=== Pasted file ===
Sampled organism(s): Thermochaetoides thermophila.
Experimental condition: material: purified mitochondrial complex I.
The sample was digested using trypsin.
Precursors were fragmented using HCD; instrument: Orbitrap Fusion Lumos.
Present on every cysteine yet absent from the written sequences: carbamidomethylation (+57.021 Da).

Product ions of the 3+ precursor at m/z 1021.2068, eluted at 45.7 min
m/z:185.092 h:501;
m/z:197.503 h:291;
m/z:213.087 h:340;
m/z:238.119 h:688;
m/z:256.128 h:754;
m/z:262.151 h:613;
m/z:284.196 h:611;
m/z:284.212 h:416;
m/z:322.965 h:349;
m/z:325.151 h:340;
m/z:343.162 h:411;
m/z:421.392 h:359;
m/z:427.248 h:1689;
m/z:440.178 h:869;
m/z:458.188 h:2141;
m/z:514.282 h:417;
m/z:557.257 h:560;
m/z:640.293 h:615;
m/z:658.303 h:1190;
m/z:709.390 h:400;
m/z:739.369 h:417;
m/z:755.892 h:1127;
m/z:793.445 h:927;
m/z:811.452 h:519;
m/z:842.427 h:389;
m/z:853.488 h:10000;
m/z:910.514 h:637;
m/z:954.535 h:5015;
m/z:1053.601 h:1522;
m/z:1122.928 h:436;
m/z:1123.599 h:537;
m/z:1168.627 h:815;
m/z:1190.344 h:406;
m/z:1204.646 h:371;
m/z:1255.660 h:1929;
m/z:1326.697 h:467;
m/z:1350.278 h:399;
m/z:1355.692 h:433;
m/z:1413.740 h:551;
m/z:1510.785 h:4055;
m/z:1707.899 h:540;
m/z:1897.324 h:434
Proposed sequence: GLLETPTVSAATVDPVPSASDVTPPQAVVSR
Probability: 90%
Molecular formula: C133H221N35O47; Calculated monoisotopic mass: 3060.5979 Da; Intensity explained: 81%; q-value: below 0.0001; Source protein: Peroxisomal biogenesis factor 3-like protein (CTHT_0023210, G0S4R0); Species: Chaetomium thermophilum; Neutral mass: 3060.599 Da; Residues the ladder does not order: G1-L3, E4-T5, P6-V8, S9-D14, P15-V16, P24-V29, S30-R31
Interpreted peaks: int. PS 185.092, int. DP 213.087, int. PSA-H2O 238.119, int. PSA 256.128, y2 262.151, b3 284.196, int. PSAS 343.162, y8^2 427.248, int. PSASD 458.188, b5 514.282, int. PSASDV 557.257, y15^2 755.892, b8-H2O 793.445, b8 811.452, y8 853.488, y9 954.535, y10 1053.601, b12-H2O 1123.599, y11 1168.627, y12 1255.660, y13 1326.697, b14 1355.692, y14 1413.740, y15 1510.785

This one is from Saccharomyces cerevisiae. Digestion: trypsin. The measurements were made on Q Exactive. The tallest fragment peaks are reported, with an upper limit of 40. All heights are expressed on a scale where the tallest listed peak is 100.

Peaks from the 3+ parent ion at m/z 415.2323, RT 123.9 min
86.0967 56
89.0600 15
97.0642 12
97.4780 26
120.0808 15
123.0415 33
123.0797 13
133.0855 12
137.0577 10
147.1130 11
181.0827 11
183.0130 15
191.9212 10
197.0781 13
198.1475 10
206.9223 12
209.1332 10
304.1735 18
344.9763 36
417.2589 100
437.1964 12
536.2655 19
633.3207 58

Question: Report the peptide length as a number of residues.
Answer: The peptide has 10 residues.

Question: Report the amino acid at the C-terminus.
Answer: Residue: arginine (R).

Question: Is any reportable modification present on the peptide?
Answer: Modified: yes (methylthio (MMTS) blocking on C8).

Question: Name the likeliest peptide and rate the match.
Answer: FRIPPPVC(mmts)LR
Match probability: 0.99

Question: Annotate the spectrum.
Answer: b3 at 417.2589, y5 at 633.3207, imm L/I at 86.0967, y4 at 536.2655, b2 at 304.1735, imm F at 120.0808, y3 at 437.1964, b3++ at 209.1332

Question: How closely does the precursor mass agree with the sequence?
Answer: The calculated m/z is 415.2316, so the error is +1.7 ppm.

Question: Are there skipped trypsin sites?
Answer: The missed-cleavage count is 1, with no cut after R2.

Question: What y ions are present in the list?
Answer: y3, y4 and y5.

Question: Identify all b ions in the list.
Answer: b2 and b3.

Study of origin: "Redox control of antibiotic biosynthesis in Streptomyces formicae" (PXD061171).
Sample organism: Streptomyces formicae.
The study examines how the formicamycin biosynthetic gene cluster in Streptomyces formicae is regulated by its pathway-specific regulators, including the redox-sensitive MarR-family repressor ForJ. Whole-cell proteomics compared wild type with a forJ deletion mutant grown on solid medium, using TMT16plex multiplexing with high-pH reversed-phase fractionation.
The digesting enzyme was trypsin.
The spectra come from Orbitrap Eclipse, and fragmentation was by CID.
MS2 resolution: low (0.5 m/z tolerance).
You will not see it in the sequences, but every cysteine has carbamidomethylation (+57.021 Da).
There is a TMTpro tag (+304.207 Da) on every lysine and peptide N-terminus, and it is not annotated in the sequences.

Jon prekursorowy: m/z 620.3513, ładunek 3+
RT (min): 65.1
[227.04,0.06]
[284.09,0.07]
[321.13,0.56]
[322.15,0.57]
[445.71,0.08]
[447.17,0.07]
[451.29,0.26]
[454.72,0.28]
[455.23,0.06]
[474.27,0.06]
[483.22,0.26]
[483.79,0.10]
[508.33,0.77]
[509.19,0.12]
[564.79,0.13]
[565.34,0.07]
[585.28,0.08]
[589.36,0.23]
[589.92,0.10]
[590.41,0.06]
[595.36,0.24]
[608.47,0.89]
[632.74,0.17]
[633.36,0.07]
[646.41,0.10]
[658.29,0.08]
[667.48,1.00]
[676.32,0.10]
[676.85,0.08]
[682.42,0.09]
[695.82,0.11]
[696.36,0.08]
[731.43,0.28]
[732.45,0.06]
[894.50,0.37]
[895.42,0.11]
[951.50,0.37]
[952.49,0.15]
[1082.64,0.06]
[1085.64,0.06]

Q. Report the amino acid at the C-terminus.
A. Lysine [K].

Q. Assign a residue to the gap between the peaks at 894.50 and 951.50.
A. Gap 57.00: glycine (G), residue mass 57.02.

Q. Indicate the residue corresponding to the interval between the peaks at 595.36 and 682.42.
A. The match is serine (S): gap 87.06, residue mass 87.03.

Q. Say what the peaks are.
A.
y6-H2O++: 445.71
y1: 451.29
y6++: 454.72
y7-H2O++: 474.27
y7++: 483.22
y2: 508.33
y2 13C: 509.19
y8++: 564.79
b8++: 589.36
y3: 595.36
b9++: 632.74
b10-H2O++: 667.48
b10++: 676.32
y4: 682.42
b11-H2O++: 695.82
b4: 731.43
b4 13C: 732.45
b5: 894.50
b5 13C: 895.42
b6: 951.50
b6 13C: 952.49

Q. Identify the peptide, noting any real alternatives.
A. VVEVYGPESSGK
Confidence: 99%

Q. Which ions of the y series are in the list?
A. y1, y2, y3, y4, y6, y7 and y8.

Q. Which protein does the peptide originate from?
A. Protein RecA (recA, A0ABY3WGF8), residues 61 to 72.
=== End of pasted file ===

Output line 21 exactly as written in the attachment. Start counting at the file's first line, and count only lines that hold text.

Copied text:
m/z:458.188 h:2141;